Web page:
Thursday, February 26, 2009

Nursing Care Plan For Pregnancy Induced Hypertension (PIH) Preeclampsia and Eclampsia

. Thursday, February 26, 2009

Pregnancy-induced hypertension (PIH) is a potentially life-threatening disorder that usually develops after the 20th week of pregnancy. It typically occurs in nulliparous women and may be nonconvulsive or convulsive. Preeclampsia, the nonconvulsive form of the disorder, is marked by the onset of hypertension after 20 weeks of gestation. It develops in about 7% of pregnancies and may be mild or severe. The incidence is significantly higher in low socioeconomic groups.
Eclampsia, the convulsive form, occurs between 24 weeks' gestation and the end of the first postpartum week. The incidence increases among women who are pregnant for the first time, have multiple fetuses, and have a history of vascular disease. About 5% of women with preeclampsia develop eclampsia; of these, about 15% die of eclampsia or its complications. Fetal mortality is high because of the increased incidence of premature delivery PIH and its complications are the most common cause of maternal death in developed countries.

Cause of Preeclampsia 
The cause of preeclampsia is unknown, it is often called the “DISEASE OF THEORIES” because many causes have been proposed, yet none has been well established. than how does preeclampsia occur Experts believe that decreased levels of prostaglandins and a decreased resistance to angiotensin II lead to a generalized arterial vasospasm that then causes endothelial damage. The brain, liver, kidney, and blood are particularly susceptible to multiple dysfunctions. Several risk factors have been identified that may predispose a woman to developing preeclampsia: nulliparity; familial history; multiple gestation; patient history of diabetes mellitus, chronic hypertension, renal disease, trophoblastic disease, and malnutrition.

Generalized arteriolar vasoconstriction is thought to produce decreased blood flow through the placenta and maternal organs. This decrease can result in intrauterine growth retardation, placental infarcts, and abruptio placentae. Hemolysis, elevated liver enzyme levels, and a low platelet count characterize severe eclampsia. A unique form of coagulopathy is also associated with this disorder. Other possible complications include stillbirth of the neonate, seizures, coma, premature labor, renal failure, and hepatic damage in the mother.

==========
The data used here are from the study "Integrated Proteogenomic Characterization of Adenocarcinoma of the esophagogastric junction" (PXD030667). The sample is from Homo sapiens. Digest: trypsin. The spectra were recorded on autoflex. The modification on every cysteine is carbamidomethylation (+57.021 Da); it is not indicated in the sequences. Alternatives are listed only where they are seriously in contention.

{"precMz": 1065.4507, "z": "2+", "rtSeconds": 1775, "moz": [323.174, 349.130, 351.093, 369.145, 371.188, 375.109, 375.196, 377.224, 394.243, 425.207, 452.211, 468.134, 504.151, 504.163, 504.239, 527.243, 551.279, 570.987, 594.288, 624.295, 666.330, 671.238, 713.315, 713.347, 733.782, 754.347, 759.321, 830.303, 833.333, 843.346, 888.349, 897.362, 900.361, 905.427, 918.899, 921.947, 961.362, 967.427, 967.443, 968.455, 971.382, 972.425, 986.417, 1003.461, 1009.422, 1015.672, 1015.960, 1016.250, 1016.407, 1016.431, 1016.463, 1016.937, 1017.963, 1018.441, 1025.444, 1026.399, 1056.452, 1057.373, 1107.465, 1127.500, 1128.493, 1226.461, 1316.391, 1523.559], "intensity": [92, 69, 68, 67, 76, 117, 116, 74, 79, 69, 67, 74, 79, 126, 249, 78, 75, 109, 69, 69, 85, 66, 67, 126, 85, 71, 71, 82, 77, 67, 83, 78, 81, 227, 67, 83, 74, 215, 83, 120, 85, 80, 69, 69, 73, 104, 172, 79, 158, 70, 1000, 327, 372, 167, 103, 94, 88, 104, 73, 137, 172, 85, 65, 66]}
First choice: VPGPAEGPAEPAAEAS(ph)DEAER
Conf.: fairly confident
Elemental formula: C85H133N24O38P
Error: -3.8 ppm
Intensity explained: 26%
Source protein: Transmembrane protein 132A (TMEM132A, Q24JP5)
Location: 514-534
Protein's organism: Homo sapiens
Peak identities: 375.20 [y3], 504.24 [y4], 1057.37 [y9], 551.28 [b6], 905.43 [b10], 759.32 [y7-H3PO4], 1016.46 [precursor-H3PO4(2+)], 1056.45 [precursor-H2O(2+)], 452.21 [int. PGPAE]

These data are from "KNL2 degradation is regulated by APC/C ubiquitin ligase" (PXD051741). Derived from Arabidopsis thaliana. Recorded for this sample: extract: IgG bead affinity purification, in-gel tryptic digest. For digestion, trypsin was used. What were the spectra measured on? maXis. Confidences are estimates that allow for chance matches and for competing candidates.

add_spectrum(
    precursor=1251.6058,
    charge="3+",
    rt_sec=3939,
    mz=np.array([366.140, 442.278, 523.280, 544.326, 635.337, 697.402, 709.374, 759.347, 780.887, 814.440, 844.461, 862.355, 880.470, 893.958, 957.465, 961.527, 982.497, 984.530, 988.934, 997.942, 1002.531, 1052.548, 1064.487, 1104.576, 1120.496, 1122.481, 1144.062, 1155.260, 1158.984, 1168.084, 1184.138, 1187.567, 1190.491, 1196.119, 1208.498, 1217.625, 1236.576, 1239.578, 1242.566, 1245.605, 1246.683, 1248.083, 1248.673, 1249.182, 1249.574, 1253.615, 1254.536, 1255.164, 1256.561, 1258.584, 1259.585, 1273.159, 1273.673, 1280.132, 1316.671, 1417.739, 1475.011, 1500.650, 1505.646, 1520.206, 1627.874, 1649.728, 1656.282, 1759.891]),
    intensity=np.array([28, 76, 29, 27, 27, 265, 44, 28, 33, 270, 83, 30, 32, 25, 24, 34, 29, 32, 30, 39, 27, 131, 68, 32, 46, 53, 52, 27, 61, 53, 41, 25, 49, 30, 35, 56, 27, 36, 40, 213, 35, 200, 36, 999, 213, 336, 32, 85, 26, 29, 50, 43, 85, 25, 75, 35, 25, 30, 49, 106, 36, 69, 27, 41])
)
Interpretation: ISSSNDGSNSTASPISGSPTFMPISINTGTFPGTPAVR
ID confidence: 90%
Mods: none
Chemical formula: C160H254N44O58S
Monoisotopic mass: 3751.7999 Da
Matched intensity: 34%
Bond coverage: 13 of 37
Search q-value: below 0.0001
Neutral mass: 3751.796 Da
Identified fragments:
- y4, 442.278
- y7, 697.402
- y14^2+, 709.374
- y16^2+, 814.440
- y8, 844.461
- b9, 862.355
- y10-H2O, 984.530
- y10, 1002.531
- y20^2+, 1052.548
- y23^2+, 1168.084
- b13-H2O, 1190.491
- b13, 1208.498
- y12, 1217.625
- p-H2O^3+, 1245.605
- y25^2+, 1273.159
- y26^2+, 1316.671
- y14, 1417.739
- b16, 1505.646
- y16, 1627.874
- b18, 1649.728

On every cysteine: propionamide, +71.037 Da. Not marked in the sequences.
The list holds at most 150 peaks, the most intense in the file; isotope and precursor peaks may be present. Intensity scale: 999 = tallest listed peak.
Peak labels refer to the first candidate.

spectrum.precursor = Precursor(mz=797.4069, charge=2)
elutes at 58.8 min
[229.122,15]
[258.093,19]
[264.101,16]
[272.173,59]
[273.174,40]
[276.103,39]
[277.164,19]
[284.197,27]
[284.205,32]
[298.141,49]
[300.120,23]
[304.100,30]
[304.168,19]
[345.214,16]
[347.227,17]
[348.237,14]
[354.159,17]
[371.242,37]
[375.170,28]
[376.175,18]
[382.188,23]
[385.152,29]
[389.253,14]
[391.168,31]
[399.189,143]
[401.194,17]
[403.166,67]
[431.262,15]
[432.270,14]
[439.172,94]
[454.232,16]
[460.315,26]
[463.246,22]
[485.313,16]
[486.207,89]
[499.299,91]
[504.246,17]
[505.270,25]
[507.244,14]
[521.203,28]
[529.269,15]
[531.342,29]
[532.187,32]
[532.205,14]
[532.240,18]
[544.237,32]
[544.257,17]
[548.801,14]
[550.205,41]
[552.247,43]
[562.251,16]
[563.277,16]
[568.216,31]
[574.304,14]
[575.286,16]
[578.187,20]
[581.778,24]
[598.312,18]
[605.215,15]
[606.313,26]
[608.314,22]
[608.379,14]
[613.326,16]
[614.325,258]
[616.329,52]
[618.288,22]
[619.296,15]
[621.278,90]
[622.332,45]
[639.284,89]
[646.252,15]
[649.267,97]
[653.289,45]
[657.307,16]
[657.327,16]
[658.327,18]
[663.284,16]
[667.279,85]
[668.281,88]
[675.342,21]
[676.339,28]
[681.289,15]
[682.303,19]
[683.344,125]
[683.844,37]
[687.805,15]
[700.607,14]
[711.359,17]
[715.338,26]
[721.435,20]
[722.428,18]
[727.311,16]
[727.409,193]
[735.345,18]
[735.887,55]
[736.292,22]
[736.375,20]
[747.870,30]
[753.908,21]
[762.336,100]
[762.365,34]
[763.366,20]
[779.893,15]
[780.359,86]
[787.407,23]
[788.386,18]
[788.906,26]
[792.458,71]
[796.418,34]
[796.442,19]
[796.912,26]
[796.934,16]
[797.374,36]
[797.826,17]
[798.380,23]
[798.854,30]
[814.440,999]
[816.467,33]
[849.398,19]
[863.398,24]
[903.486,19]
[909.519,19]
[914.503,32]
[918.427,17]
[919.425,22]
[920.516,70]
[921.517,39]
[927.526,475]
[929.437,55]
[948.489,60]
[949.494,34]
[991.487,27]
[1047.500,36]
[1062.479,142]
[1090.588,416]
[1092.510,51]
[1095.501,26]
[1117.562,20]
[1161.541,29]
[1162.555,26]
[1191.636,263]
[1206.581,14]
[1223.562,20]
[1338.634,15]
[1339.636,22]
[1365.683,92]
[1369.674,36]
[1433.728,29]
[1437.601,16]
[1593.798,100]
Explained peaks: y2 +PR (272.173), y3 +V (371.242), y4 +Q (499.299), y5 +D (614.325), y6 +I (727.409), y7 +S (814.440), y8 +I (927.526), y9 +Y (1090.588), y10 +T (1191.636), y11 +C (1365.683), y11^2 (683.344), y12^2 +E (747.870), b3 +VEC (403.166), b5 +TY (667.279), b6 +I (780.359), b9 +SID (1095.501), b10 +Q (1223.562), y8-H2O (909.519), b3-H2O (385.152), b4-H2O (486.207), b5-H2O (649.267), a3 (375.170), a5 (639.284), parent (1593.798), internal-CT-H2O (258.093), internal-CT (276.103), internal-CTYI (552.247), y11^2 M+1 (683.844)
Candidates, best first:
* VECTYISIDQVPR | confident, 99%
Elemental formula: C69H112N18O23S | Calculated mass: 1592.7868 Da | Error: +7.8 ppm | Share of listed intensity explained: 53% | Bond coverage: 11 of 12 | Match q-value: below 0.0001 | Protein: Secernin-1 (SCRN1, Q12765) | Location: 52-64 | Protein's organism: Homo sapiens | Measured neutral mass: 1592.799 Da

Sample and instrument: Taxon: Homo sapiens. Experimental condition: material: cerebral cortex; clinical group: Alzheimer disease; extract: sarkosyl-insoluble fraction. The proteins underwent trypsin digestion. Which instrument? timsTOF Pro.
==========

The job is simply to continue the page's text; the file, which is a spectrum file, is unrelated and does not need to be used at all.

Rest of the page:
Assessment Nursing care Plans For Pregnancy Induced Hypertension
A patient with mild preeclampsia typically reports a sudden weight gain of more than 3 lb (1.4 kg) per week during the second trimester or more than 1 lb (0.5 kg) per week during the third trimester.
The patient's history reveals hypertension, as evidenced by elevated blood pressure readings: 140 mm Hg or more systolic, or an increase of 30 mm Hg or more above the patient's normal systolic pressure, measured on two occasions, 6 hours apart; and 90 mm Hg or more diastolic, or an increase of 15 mm Hg or more above the patient's normal diastolic pressure, measured on two occasions, 6 hours apart.
Inspection reveals generalized edema, especially of the face. Palpation may reveal pitting edema of the legs and feet. Deep tendon reflexes may indicate hyperreflexia.
As preeclampsia worsens, the patient may demonstrate oliguria (urine output of 400 ml/day or less), blurred vision caused by retinal arteriolar spasms, epigastric pain or heartburn, irritability, and emotional tension. She may complain of a severe frontal headache.
In a patient with severe preeclampsia, blood pressure readings increase to 160/110 mm Hg or higher on two occasions, 6 hours apart, during bed rest. Also, ophthalmoscopic examination may reveal vascular spasm, papilledema, retinal edema or detachment, and arteriovenous nicking or hemorrhage.
Preeclampsia can suddenly progress to eclampsia with the onset of seizures. The patient with eclampsia may appear to cease breathing, then suddenly take a deep, stertorous breath and resume breathing. The patient may then lapse into a coma, lasting a few minutes to several hours. Awakening from the coma, the patient may have no memory of the seizure. Mild eclampsia may involve more than one seizure; severe eclampsia, up to 20 seizures.
Physical examination findings in a patient with eclampsia are similar to those of a patient with preeclampsia but more severe. Systolic blood pressure may increase to 180 mm Hg and even to 200 mm Hg. Inspection may reveal marked edema, but some patients exhibit no visible edema.

Diagnostic tests
Blood Hematocrit
Renal Function
Serum uric acid
Creatinine clearance
Coagulation Platelets
Fibrin degradation products

Nursing diagnoses Nursing Care Plan For Pregnancy Induced Hypertension

  • Activity intolerance
  • Anxiety
  • Disturbed sensory perception (visual)
  • Disturbed thought processes
  • Excess fluid volume
  • Fear
  • Impaired urinary elimination
  • Ineffective coping
  • Ineffective tissue perfusion: Cerebral, peripheral
  • Risk for injury

Key outcomes

  • The patient will be able to perform activities of daily living without excessive fatigue.
  • The patient will identify strategies to reduce anxiety.
  • The patient will maintain optimal functioning within the confines of the visual impairment.
  • The patient will maintain orientation to environment.
  • The patient's fluid volume will remain within normal parameters.
  • The patient will verbalize fears and concerns.
  • The patient's urine output will remain within normal limits.
  • The patient will demonstrate adaptive coping behaviors.
  • The patient will exhibit signs of adequate cerebral and peripheral perfusion.
  • The patient will avoid complications

Nursing interventions, Rationales  And Patient teaching
Related to nursing diagnosis

Nursing Management Of Preeclampsia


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